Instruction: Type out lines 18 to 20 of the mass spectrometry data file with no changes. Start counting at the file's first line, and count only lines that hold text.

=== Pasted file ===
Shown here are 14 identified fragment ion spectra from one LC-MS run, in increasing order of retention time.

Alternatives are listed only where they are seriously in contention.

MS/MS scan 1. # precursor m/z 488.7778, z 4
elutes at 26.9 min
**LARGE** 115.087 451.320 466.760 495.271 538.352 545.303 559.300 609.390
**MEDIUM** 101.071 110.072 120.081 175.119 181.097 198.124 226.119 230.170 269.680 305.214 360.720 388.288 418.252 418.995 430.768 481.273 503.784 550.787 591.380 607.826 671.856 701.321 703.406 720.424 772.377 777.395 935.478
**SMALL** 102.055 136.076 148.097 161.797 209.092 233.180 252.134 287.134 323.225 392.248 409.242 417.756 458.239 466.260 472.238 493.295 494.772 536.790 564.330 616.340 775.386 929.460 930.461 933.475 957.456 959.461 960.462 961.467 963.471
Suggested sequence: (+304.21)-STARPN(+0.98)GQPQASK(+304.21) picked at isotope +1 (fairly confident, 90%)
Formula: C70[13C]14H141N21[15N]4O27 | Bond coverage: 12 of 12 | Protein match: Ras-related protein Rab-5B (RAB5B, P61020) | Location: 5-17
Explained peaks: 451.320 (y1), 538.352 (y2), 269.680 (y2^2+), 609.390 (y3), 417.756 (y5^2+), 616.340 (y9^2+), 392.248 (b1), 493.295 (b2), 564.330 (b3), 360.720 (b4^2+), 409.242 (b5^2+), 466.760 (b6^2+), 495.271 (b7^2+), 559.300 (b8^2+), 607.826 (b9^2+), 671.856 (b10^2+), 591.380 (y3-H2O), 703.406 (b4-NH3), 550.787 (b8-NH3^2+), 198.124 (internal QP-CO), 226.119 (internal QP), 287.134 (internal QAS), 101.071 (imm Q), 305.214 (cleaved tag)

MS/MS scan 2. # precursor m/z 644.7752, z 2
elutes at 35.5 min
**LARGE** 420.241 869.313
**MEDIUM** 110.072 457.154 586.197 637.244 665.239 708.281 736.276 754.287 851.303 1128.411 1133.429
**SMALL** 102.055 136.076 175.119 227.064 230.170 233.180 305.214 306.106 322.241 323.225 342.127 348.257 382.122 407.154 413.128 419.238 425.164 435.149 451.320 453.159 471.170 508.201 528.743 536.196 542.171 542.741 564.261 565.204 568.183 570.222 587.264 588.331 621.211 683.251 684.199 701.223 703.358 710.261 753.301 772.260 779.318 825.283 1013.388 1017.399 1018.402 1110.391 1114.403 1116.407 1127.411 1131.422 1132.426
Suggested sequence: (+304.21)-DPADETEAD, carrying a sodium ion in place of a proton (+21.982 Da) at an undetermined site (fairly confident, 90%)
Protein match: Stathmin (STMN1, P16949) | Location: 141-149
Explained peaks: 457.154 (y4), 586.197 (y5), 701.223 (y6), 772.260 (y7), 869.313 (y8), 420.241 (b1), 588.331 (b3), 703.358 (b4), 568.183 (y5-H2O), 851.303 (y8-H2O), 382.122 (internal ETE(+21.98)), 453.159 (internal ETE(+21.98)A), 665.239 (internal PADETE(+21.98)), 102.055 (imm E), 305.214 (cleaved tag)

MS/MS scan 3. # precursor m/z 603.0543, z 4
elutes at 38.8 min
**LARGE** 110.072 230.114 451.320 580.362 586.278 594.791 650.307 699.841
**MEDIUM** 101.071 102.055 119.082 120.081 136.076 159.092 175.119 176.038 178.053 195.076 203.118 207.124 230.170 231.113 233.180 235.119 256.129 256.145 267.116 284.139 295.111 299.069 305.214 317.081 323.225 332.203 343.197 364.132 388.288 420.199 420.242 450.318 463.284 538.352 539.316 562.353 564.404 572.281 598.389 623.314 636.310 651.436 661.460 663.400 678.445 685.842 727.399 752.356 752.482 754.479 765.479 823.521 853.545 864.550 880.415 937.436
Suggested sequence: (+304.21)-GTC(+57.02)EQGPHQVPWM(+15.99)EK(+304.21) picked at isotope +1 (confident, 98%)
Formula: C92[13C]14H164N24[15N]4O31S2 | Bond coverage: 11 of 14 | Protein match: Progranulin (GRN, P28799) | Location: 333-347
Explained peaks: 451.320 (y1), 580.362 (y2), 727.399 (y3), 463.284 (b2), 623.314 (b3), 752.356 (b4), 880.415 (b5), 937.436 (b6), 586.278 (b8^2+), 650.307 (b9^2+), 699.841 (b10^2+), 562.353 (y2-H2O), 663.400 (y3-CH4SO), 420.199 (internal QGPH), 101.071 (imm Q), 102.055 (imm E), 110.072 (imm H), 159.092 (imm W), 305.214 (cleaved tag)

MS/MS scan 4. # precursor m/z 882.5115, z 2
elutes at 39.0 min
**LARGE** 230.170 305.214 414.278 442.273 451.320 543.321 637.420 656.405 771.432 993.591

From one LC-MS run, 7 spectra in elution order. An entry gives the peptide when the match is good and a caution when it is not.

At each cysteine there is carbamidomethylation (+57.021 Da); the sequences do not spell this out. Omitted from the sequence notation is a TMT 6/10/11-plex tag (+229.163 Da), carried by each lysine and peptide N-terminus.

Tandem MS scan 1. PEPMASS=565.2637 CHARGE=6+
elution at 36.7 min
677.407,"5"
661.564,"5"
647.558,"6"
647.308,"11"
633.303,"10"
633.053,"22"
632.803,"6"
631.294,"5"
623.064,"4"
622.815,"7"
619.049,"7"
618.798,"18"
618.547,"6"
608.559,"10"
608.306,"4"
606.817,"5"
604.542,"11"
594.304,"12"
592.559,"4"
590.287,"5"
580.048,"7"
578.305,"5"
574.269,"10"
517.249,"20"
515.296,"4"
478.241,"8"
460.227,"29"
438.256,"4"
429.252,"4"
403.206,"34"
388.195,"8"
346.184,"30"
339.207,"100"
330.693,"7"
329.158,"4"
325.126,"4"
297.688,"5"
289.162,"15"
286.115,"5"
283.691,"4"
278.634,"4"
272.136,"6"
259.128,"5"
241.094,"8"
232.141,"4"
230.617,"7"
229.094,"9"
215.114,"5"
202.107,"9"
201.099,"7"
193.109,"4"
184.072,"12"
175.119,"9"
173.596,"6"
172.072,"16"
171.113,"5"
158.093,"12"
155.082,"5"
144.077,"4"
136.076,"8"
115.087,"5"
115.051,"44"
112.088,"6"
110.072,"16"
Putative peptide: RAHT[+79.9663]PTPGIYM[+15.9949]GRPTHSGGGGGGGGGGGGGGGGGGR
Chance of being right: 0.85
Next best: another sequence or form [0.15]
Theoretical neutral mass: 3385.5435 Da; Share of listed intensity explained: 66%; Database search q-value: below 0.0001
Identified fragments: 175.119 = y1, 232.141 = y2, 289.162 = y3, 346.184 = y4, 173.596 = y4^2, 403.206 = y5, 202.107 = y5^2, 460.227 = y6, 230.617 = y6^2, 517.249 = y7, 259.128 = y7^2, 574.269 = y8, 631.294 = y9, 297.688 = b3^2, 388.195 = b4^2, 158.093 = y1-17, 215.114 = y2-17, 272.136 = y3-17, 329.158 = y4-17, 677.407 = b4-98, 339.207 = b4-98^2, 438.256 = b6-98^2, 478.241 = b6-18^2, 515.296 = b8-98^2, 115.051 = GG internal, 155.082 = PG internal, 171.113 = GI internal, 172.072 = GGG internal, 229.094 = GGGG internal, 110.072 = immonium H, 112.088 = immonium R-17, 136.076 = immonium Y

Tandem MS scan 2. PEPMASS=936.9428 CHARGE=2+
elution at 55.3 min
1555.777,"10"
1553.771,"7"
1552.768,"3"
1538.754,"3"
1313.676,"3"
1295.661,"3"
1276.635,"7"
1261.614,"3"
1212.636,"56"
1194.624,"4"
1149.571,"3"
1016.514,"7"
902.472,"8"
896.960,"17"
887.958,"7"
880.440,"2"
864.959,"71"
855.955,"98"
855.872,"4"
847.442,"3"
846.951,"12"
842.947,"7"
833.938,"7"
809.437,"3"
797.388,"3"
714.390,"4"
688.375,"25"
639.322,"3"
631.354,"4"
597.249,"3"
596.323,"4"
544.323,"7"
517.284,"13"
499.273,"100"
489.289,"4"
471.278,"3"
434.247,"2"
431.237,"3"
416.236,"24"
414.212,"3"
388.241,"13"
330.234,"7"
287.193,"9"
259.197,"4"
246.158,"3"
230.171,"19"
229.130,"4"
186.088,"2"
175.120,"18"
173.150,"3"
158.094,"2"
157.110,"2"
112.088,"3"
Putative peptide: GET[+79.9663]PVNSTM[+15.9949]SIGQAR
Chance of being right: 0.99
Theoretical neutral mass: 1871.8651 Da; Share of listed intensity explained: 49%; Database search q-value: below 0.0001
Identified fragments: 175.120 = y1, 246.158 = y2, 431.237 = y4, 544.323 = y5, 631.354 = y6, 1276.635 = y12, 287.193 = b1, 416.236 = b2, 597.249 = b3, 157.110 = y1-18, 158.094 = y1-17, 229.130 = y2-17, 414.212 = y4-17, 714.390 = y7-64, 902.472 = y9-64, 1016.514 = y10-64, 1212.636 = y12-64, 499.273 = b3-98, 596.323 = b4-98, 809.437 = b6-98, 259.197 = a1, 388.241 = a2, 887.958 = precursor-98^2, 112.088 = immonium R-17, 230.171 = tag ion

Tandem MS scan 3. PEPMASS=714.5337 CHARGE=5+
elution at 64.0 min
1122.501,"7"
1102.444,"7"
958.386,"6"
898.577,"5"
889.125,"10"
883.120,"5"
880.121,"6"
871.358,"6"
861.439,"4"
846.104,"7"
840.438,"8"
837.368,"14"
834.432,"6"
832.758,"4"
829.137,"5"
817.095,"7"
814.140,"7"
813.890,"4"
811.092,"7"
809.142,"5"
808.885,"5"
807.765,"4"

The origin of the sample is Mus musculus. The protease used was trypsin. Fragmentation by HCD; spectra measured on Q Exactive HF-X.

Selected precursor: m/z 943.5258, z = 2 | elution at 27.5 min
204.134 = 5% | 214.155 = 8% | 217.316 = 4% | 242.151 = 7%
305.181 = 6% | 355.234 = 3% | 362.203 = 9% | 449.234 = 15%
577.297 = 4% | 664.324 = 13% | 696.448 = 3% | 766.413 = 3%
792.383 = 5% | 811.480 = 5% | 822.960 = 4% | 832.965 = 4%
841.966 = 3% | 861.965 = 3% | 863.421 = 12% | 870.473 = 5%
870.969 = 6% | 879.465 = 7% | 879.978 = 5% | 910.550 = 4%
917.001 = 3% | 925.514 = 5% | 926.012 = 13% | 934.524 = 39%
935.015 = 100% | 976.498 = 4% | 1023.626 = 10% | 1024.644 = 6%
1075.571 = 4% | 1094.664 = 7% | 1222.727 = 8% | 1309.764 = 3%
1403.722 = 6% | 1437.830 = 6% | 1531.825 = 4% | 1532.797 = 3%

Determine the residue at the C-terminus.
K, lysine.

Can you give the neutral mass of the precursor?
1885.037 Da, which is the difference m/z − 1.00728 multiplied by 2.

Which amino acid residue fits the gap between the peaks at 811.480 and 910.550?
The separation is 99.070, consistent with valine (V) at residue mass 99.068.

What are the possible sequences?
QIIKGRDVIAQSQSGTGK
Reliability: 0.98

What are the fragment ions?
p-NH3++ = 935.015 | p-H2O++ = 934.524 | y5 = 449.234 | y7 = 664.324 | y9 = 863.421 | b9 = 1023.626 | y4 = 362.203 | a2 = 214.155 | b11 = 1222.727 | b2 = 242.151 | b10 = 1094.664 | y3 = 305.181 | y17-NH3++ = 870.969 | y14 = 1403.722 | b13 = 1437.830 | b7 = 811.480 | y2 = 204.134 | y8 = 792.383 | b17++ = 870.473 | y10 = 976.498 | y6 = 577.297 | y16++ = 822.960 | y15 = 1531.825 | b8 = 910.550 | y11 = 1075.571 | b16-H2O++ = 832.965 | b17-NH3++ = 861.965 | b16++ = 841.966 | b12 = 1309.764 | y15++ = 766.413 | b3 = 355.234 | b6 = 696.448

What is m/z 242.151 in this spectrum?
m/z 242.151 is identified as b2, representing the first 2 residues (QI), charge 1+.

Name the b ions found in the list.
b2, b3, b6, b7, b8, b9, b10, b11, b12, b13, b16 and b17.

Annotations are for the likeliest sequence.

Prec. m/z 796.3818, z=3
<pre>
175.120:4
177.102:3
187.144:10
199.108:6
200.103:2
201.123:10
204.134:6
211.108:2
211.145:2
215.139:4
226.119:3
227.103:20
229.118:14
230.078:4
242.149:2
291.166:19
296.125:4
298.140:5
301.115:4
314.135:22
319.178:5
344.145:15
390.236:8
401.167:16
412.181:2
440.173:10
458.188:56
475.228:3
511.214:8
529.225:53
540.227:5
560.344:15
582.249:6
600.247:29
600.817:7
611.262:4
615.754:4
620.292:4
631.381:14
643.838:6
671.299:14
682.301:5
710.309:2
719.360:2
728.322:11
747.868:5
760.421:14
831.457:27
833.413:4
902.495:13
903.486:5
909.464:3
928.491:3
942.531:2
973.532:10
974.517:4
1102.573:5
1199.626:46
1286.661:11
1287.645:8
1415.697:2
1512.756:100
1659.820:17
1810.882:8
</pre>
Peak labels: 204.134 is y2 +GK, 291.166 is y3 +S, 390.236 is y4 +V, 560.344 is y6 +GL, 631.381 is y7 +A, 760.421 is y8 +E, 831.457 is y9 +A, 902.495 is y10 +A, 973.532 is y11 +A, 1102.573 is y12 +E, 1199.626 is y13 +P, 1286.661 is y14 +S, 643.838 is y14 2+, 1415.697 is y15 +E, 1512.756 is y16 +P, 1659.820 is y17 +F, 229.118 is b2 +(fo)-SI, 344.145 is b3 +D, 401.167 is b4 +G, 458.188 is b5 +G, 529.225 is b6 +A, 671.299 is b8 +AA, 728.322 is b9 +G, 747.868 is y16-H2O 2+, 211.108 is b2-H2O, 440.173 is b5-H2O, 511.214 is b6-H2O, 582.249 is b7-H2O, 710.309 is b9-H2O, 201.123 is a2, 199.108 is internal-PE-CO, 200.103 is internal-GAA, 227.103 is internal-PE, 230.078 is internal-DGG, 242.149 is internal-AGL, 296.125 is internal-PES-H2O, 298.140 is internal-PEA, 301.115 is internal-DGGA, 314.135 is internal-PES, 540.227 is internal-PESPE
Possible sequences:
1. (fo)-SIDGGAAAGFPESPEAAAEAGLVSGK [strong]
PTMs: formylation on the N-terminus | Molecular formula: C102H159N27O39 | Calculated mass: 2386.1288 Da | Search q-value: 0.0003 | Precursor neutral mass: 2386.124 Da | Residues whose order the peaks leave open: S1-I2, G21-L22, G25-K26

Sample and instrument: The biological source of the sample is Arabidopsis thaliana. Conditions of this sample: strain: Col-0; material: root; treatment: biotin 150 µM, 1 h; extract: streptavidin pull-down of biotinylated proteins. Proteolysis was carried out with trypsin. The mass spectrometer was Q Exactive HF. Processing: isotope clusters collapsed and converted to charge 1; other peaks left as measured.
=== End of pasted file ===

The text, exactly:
Explained peaks: 457.154 (y4), 586.197 (y5), 701.223 (y6), 772.260 (y7), 869.313 (y8), 420.241 (b1), 588.331 (b3), 703.358 (b4), 568.183 (y5-H2O), 851.303 (y8-H2O), 382.122 (internal ETE(+21.98)), 453.159 (internal ETE(+21.98)A), 665.239 (internal PADETE(+21.98)), 102.055 (imm E), 305.214 (cleaved tag)

MS/MS scan 3. # precursor m/z 603.0543, z 4
elutes at 38.8 min